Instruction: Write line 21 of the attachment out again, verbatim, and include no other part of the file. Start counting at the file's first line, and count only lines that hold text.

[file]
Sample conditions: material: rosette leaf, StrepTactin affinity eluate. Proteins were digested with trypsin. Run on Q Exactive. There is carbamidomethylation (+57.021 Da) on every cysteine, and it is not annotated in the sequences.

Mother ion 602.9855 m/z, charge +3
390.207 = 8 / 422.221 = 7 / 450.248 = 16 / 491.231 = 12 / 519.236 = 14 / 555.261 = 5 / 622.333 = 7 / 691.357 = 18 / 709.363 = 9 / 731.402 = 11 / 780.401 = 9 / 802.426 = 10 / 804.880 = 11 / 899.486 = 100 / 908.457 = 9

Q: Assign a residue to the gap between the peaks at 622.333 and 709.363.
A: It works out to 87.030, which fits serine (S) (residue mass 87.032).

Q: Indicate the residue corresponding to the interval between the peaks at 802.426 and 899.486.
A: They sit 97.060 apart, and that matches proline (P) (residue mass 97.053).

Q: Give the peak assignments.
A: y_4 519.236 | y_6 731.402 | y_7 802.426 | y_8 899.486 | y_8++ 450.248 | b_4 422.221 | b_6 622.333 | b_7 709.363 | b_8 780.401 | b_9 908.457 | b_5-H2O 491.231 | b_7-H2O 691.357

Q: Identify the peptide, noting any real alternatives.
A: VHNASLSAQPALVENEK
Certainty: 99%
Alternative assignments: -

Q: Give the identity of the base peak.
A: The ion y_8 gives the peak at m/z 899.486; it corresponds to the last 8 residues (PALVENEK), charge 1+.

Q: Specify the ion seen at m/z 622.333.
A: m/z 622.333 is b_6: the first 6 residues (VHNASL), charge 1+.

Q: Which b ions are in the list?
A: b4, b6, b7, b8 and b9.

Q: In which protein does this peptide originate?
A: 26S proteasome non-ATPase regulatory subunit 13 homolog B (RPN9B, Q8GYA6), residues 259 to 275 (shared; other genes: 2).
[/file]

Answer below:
A: 26S proteasome non-ATPase regulatory subunit 13 homolog B (RPN9B, Q8GYA6), residues 259 to 275 (shared; other genes: 2).